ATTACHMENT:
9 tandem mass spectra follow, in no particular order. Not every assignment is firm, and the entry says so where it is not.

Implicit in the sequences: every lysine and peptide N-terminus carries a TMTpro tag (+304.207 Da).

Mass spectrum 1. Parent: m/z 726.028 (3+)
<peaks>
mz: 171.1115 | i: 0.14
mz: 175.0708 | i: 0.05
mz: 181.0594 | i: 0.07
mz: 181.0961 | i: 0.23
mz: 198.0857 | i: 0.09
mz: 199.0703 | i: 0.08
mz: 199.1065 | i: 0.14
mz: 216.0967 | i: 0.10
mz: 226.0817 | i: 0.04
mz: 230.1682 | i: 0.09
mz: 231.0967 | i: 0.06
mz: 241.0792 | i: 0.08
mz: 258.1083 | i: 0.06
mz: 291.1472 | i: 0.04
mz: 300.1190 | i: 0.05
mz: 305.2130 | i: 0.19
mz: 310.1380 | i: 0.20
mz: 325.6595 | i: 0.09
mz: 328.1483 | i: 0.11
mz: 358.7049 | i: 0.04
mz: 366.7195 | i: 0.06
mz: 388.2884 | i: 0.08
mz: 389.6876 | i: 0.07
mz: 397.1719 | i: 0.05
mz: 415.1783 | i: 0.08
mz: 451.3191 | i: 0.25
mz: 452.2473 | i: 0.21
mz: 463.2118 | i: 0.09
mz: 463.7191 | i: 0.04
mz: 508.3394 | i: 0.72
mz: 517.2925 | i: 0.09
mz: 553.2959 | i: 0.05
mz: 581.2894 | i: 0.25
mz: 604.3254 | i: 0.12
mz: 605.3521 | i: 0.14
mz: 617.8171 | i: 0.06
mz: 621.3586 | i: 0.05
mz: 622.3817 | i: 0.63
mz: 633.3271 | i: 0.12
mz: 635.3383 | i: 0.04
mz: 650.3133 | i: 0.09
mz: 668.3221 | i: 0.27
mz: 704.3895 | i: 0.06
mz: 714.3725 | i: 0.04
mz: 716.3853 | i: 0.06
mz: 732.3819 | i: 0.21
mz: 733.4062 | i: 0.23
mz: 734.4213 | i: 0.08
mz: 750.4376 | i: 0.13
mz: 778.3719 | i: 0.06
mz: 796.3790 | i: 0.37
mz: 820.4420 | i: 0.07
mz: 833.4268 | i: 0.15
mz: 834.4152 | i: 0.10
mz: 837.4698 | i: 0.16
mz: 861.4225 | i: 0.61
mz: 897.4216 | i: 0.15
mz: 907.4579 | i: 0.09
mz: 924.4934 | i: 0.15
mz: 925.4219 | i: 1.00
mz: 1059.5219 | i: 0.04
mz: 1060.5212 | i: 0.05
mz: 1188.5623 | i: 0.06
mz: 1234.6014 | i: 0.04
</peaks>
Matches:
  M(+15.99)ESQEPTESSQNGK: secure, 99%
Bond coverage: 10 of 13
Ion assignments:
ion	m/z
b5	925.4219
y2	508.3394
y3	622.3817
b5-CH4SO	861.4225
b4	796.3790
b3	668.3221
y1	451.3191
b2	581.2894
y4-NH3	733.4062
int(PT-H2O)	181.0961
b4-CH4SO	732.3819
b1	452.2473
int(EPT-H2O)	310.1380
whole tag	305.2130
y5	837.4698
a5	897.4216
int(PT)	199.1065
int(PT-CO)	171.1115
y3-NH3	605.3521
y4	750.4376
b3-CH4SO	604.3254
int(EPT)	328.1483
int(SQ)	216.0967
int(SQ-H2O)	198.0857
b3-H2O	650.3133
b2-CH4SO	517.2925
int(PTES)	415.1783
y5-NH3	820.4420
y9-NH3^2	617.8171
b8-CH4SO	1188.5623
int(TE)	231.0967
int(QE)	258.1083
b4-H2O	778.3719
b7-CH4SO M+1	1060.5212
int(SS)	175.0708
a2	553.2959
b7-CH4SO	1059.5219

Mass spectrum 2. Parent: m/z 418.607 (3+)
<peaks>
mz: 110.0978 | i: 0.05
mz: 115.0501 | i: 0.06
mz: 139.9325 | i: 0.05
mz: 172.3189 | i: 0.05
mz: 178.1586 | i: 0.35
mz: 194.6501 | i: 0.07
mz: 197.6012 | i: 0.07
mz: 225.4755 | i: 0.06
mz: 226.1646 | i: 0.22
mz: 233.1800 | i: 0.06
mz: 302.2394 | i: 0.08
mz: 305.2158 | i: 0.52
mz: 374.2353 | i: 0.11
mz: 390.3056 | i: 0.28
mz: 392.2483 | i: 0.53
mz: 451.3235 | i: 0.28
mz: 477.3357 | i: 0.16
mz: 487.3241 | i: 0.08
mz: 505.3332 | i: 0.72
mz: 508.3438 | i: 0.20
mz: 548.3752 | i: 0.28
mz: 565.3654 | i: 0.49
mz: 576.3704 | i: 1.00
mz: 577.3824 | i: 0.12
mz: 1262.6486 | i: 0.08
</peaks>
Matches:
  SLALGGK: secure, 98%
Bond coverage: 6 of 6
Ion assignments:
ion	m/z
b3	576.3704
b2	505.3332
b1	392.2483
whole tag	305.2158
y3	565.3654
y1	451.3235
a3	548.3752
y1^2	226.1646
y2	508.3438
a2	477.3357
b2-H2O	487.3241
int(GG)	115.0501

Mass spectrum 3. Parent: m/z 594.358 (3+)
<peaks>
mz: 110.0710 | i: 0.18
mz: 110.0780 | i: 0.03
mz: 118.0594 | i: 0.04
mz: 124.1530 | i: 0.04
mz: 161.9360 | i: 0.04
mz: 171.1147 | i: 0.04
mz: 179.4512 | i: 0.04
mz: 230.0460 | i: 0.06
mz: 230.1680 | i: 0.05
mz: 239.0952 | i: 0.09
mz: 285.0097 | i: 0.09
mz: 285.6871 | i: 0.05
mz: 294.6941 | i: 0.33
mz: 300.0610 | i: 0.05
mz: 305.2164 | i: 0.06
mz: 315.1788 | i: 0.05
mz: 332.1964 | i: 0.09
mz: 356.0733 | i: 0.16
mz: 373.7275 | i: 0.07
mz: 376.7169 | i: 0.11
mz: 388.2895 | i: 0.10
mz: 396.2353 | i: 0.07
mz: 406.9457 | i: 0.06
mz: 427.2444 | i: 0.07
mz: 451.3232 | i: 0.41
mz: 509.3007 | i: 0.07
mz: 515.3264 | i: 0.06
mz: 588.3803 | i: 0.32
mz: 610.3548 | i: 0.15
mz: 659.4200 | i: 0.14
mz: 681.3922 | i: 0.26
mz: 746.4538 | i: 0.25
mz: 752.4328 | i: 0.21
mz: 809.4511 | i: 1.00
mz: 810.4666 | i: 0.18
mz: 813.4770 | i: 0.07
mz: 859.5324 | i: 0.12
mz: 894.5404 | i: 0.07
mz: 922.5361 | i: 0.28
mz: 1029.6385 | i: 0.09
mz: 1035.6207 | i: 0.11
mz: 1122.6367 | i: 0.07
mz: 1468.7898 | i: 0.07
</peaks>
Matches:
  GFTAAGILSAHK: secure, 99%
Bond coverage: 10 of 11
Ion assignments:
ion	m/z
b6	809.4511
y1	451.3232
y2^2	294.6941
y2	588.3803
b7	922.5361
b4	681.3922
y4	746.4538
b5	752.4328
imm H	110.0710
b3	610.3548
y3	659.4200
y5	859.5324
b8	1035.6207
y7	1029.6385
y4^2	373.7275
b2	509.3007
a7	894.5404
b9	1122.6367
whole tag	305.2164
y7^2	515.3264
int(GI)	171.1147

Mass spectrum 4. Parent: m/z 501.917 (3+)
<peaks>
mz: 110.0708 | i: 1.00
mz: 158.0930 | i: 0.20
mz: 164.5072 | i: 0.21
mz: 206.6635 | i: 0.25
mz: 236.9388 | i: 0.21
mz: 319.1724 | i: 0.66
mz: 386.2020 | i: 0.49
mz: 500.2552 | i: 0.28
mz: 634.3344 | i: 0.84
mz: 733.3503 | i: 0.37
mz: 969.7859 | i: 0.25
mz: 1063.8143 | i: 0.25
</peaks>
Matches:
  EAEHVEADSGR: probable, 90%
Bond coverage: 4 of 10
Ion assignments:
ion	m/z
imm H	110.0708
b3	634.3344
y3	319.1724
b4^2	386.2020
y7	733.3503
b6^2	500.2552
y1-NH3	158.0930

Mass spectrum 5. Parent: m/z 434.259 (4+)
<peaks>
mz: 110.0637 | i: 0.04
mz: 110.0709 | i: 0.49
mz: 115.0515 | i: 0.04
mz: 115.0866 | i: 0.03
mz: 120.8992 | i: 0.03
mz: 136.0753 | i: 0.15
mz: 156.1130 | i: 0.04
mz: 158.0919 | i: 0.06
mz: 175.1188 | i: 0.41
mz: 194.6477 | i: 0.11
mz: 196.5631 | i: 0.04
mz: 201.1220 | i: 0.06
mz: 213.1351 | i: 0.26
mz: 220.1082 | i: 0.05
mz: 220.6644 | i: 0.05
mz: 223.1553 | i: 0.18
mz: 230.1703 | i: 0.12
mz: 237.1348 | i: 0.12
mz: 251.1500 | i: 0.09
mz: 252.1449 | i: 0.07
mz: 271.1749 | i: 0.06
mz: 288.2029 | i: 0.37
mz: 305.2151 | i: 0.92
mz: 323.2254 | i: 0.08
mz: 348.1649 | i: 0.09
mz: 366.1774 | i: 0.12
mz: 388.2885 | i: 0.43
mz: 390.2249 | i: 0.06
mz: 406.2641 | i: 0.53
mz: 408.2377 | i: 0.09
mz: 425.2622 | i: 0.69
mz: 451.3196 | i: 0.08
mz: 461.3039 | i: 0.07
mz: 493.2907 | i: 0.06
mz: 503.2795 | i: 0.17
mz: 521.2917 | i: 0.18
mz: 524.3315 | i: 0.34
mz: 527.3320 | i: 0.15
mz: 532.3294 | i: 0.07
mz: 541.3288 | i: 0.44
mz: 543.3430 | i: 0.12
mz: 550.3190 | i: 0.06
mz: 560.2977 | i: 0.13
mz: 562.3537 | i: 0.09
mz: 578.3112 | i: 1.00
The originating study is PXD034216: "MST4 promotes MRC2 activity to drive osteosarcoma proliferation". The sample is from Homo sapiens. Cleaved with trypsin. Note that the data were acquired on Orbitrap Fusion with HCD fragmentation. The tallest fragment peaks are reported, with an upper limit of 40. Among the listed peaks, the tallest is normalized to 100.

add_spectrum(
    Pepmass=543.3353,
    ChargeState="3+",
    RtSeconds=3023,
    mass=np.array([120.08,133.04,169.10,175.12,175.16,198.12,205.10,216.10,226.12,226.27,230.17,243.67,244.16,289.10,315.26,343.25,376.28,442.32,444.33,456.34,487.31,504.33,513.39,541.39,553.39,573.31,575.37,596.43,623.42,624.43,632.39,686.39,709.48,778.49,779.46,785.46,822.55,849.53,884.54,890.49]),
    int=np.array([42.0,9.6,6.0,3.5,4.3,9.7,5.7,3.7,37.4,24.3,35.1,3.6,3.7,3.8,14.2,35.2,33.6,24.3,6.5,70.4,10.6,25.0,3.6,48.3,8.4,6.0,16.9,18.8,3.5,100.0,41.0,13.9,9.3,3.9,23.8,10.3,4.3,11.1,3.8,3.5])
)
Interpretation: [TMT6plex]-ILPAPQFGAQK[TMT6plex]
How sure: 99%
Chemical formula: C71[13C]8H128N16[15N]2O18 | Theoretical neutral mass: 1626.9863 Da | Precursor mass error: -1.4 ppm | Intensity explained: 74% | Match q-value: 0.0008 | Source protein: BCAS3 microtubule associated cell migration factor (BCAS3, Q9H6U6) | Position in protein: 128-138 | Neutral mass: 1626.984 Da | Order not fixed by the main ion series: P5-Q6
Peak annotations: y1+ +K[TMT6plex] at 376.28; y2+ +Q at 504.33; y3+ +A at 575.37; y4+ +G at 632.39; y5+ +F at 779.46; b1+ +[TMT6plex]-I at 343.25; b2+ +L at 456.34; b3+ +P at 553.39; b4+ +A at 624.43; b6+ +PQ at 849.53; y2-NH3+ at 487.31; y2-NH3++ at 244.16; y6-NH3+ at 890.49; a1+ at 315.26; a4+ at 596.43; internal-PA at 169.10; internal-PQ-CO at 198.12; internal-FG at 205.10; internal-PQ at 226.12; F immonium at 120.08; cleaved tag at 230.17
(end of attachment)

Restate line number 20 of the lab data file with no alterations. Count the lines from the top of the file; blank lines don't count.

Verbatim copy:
mz: 305.2130 | i: 0.19